Unlike the Googlefication of banner ads, etc., sponsored content needs to be high-quality. It needs to be readable. For the consumer, it shouldn’t be in-your-face and offensive (like awful intrusive ads that block the content unless you find the ‘X’ to close it for example). And for the advertiser, it appears to actually have much higher conversion rates than an ad.

It’s scalable, but can’t be automated. A computer can’t automatically write a beautiful, artistic, engaging, clever article for a client. That takes good journalists and copywriters. Therefore, it can’t be made for a few cents. You need to spend real money, and get it out there.

I think that this kind of content can help pay for the other stuff, the content that’s unshackled from the burden of commercial pressures, while making it free to the consumer. It might be online journalism’s best hope for growth.

So I remain optimistic for the future of written journalism and content creation, and I see sponsor content – be it on blogs, news sites, Medium, etc. – as being one of the most interesting and practical ways of getting us there.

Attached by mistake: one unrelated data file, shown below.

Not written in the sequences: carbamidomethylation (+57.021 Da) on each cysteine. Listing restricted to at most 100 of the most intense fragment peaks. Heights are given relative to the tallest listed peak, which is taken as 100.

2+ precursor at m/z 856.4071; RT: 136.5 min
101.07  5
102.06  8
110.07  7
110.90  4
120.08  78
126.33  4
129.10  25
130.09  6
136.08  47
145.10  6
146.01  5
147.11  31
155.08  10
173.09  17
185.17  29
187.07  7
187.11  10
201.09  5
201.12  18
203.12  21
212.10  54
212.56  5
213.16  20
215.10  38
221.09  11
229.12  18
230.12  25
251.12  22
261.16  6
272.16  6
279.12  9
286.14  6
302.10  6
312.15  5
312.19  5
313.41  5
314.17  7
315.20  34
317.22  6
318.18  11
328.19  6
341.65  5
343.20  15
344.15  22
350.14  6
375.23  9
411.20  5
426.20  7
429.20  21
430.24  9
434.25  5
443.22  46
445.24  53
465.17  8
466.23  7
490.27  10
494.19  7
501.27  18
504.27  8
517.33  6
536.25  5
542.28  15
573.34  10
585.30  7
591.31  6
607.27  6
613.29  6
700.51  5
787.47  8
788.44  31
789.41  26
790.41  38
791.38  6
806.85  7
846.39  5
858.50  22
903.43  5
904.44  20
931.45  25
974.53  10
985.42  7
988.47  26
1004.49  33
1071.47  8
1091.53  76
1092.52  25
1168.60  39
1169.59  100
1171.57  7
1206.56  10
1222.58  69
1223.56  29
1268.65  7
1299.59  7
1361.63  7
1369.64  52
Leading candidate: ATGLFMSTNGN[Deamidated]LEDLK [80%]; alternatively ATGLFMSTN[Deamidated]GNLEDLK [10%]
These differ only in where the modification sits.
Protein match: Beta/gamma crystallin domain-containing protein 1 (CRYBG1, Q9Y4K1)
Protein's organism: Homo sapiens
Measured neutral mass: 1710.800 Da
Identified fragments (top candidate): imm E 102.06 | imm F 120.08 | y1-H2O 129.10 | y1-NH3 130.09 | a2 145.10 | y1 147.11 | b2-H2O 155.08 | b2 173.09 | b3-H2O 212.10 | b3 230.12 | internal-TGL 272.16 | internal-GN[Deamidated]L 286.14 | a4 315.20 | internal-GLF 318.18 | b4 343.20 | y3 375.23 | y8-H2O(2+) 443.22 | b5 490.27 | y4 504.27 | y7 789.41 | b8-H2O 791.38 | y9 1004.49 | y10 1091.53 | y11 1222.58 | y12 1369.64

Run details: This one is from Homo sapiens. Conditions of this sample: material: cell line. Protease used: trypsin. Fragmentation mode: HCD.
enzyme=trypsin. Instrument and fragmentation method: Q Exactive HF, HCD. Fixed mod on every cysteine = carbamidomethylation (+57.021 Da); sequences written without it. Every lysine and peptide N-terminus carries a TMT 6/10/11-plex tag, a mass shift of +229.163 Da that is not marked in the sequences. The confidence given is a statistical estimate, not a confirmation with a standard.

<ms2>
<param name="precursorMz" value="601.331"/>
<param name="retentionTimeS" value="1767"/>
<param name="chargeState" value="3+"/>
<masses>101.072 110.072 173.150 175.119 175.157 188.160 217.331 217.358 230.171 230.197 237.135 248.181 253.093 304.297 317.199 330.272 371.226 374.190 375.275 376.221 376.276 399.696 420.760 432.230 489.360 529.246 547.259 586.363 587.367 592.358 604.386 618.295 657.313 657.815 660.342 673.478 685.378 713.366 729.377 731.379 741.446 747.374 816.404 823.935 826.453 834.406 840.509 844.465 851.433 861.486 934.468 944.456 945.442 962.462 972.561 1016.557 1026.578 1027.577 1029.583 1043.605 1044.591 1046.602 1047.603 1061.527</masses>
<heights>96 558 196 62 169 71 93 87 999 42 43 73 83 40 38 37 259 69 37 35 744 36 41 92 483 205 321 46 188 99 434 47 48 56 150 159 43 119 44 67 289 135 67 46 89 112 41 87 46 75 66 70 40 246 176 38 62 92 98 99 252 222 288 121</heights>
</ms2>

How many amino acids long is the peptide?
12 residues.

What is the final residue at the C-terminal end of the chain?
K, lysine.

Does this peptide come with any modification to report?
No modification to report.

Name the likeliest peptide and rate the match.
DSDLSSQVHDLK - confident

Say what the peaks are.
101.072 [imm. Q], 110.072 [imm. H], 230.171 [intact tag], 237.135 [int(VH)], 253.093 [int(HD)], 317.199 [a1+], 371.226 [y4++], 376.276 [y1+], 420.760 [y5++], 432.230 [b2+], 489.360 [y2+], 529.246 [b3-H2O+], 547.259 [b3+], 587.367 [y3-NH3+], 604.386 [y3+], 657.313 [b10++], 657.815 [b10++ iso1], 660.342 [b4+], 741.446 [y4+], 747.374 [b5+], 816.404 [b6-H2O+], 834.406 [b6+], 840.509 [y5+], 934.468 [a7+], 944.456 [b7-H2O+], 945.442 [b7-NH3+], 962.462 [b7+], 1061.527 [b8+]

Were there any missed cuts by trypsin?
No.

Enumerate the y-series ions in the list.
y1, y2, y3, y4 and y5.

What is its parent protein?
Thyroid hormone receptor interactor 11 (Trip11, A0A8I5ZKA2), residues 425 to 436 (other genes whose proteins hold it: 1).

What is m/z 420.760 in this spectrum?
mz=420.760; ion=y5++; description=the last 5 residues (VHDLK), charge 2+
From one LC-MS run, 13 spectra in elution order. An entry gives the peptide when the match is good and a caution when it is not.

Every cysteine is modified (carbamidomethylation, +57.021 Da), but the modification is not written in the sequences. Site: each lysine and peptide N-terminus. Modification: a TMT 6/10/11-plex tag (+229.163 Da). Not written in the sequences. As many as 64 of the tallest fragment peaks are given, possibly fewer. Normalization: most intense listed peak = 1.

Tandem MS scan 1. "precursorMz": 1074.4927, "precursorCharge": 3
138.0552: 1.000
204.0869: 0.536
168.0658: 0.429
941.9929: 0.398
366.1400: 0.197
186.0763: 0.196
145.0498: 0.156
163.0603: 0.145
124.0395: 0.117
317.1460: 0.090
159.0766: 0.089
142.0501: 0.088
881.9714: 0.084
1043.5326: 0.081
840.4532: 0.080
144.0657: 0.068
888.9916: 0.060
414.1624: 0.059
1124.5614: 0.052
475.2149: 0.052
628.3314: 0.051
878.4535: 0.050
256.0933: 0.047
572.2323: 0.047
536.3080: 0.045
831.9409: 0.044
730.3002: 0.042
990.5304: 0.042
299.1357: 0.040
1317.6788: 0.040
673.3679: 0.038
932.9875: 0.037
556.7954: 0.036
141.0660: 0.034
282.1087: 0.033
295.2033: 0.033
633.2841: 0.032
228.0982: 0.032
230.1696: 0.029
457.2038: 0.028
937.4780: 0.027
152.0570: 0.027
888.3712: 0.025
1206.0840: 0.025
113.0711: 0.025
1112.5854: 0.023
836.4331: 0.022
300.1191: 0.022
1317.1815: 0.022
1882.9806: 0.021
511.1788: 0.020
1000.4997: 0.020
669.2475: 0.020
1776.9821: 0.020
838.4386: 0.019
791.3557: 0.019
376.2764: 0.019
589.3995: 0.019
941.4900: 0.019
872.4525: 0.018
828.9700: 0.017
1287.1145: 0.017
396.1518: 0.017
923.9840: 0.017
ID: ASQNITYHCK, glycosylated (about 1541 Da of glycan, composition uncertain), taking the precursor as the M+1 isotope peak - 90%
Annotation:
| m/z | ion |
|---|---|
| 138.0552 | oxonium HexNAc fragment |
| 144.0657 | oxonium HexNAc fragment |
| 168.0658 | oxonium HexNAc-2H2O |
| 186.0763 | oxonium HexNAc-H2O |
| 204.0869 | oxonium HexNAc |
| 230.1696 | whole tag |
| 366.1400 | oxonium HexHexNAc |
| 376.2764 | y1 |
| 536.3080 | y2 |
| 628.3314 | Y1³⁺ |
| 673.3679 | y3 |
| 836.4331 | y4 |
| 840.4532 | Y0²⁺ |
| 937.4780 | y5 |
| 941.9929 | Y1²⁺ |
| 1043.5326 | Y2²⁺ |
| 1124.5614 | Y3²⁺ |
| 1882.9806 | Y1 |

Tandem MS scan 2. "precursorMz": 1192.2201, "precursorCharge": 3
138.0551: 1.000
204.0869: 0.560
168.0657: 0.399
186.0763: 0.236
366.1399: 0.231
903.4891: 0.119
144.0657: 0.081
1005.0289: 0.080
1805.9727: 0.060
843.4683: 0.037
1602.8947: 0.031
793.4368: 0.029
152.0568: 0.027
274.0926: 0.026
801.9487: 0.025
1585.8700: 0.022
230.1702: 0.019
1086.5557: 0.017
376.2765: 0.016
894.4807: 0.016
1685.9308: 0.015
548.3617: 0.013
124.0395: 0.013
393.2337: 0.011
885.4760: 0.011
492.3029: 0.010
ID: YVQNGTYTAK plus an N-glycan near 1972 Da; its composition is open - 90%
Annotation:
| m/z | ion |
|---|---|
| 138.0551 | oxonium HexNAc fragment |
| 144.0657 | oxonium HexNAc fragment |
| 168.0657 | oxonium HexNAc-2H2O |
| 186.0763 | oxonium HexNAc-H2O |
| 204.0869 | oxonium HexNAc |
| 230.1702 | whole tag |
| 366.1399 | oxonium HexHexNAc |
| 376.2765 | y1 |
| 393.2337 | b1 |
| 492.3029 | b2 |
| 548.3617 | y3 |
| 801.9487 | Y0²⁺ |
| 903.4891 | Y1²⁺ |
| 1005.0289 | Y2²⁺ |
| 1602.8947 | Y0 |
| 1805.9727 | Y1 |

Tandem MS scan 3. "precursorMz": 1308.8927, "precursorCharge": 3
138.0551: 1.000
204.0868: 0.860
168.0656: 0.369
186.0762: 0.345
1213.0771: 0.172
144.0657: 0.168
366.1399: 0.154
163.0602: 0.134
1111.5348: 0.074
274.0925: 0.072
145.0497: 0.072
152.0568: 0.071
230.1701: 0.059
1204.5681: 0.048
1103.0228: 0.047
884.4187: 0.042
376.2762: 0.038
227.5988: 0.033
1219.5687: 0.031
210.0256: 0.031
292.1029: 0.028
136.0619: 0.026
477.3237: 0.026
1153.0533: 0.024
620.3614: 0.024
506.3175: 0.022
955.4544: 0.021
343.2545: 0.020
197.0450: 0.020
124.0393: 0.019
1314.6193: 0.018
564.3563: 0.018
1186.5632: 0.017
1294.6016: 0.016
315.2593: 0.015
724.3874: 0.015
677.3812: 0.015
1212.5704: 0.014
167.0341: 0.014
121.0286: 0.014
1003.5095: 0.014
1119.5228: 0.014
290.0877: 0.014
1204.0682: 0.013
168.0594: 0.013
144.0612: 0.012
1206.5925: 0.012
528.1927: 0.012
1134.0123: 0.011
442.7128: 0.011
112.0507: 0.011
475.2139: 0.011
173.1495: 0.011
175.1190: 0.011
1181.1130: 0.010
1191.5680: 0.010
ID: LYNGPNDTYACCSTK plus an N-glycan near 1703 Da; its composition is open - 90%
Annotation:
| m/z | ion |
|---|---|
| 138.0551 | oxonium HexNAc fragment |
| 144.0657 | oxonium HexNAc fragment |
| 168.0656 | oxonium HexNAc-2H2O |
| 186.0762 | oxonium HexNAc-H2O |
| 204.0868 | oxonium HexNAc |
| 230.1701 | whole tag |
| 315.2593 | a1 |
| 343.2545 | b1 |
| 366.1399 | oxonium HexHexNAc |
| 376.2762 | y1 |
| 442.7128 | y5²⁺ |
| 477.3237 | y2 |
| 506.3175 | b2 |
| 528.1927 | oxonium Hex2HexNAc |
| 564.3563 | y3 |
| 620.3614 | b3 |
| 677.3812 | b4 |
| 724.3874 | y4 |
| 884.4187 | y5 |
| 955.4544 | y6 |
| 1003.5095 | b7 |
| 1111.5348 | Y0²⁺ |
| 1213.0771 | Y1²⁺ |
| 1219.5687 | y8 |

Imagine your favourite sites, clean, ad-free, fully-acessable and gratis, with sponsored content among the rest of the work. But paid for and sustainable.

So what do you think? Can sponsored content (done in the right way), be the digital shot-in-the-arm this business needs?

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The Future of Android and iOS

iOS vs AndroidRight now, Android has an 80% share in the world smartphone market, compared to iOS’ 15%. However, if only one of those were to still be around (in some form) in ten years, I’d bet on iOS. Here’s why:

There’s no doubt that Android is winning the market share war at the moment. But Apple has never really been a company that cares about market share, and that seems to have served them pretty well over the years.

But the real war to win – for sustainability if nothing else – is the financial one, and here, Android is failing in a way that might eventually seal its doom.